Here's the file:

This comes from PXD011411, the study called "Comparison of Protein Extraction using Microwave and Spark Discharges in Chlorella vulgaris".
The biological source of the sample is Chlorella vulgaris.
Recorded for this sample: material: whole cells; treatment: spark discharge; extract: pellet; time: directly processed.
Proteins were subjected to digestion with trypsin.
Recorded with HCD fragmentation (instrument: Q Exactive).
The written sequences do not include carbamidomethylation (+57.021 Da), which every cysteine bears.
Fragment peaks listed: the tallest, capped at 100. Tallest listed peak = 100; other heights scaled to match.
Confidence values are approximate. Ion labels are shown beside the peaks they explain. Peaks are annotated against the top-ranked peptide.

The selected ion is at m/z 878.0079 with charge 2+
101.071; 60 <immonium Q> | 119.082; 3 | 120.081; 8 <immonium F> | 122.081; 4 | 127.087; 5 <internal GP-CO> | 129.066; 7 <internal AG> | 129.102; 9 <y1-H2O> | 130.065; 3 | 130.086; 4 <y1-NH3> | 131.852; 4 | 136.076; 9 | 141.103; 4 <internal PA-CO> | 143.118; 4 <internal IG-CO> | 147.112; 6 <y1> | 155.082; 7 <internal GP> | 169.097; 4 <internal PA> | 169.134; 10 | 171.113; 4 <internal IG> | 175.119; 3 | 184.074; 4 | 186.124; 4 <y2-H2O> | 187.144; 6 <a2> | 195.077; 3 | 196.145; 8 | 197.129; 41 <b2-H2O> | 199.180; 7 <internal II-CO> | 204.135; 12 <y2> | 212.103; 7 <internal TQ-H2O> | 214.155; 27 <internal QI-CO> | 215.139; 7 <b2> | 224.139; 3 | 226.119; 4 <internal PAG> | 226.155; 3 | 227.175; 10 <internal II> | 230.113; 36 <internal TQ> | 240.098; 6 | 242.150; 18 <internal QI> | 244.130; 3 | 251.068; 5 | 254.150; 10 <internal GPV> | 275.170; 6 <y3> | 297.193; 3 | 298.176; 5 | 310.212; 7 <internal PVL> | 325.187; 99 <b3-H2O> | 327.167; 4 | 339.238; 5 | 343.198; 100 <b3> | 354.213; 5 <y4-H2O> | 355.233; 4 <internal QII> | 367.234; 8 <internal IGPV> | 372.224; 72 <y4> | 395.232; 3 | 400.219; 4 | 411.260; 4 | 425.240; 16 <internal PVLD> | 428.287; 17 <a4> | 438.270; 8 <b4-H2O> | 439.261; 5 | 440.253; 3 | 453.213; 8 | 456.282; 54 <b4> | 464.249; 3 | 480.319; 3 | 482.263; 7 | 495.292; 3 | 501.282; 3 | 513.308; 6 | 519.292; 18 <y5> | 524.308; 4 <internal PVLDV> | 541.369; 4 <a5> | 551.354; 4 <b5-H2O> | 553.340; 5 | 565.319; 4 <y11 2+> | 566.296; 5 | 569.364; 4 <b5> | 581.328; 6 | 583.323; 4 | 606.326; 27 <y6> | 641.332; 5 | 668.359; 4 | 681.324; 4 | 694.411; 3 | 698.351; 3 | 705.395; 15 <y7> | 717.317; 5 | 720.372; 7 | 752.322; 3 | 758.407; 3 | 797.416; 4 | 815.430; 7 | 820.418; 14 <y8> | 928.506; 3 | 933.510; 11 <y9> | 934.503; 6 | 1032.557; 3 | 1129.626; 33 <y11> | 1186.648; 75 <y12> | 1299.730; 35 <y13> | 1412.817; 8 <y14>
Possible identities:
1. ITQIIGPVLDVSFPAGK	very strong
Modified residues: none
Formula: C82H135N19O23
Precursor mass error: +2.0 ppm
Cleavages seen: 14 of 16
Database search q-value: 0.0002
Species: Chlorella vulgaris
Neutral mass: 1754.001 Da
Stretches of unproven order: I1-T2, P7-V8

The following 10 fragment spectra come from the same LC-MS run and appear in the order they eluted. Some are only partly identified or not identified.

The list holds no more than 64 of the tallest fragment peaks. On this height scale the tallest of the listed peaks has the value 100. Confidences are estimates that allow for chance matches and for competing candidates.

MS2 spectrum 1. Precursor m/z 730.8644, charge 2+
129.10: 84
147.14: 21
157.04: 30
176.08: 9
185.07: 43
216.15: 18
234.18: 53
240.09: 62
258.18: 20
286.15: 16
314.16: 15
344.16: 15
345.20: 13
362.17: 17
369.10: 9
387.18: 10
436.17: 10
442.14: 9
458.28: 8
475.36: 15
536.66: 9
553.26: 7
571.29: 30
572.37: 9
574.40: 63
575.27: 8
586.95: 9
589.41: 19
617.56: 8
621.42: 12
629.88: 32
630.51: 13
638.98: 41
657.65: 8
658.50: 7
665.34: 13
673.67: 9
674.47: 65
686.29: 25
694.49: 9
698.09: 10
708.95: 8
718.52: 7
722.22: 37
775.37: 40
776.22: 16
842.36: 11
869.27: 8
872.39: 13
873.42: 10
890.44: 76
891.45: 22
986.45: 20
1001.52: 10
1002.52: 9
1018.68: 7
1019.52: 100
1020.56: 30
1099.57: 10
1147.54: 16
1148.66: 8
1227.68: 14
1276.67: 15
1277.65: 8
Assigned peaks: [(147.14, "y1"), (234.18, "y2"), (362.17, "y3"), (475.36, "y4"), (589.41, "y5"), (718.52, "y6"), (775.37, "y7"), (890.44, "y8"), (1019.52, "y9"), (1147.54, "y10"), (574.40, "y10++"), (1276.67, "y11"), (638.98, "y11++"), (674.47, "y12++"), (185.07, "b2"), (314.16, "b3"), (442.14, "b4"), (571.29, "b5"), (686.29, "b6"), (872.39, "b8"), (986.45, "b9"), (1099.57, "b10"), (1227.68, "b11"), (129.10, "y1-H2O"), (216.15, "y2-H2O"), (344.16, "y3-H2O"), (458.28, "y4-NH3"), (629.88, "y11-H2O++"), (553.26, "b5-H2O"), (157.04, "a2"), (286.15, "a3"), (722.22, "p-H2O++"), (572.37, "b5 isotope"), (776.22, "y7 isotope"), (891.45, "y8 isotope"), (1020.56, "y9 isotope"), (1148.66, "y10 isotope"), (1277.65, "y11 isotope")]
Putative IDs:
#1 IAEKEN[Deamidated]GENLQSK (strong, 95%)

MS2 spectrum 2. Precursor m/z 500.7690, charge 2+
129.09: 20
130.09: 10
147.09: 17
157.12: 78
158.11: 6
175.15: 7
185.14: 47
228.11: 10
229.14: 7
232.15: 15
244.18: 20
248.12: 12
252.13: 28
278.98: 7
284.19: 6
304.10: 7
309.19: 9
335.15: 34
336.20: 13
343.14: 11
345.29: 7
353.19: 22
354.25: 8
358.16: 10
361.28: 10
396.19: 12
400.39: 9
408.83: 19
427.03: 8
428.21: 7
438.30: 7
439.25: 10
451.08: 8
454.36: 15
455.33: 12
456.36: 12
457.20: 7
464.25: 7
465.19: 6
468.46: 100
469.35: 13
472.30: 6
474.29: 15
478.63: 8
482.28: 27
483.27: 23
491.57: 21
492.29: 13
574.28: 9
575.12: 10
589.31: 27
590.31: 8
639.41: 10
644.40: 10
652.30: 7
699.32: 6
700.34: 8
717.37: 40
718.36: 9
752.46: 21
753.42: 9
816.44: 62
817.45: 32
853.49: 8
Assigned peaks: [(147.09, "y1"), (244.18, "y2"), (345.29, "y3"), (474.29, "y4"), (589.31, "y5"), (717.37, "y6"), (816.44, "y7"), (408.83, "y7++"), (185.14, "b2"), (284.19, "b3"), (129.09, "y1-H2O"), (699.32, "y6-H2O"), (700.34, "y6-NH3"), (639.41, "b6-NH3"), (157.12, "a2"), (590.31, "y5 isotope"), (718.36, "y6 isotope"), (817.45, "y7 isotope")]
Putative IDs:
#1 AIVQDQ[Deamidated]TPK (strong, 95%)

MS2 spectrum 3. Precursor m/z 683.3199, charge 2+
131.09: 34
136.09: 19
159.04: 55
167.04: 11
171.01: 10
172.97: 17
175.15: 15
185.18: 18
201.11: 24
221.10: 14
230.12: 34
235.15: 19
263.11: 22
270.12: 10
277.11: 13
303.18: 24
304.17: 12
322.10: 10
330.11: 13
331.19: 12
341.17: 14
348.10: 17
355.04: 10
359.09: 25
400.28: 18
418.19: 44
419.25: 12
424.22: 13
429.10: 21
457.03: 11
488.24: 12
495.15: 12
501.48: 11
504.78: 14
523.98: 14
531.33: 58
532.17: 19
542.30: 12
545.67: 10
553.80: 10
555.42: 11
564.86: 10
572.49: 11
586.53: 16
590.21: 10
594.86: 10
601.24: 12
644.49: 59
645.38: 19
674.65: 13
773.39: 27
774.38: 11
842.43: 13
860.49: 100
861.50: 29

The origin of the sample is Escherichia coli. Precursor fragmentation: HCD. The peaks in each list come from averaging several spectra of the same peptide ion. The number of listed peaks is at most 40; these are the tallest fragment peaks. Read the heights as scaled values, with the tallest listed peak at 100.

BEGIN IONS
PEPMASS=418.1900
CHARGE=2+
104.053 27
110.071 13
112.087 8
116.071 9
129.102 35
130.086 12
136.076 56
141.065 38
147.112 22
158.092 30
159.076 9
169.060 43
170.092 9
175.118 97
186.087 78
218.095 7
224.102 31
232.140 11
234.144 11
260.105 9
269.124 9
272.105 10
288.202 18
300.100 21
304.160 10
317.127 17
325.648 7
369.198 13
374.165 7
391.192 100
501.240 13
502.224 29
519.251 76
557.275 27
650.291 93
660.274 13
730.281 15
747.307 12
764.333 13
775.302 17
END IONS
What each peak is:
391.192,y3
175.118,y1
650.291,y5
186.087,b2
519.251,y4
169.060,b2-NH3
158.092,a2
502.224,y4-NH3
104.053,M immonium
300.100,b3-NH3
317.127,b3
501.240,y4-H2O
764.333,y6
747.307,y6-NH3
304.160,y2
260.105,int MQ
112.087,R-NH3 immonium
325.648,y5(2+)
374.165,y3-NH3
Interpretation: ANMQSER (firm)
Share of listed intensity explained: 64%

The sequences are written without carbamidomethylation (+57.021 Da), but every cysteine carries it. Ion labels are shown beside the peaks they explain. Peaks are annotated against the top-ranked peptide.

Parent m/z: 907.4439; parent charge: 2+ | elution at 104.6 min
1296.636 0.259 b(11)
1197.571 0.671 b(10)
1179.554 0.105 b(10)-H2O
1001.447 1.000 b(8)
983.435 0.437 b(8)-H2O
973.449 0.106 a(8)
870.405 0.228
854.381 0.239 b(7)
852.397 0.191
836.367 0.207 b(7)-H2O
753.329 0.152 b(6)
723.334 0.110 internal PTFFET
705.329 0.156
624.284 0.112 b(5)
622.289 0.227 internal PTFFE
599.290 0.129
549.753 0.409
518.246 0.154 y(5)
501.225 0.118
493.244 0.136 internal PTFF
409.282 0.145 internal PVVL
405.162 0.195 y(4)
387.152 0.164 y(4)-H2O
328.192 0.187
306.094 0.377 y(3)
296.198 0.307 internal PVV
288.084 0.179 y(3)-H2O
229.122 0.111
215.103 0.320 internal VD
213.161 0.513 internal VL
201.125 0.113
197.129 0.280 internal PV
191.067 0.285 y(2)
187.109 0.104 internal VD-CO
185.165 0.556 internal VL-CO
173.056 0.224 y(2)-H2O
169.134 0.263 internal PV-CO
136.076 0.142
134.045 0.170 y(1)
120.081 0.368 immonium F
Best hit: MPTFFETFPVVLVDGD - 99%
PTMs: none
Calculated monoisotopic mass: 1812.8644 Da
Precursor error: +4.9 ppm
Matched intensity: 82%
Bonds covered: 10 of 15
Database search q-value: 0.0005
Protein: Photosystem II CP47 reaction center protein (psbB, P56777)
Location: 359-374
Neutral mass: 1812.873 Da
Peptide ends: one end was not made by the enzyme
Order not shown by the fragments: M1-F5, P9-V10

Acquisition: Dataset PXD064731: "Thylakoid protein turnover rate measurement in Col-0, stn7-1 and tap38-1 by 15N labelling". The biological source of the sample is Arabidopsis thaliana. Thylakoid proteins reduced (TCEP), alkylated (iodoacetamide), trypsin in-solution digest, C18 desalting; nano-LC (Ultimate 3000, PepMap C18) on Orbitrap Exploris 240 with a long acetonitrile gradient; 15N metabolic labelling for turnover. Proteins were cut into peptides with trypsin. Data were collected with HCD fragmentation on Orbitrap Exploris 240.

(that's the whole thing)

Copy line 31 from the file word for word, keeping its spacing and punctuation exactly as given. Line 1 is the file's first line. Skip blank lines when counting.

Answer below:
240.09: 62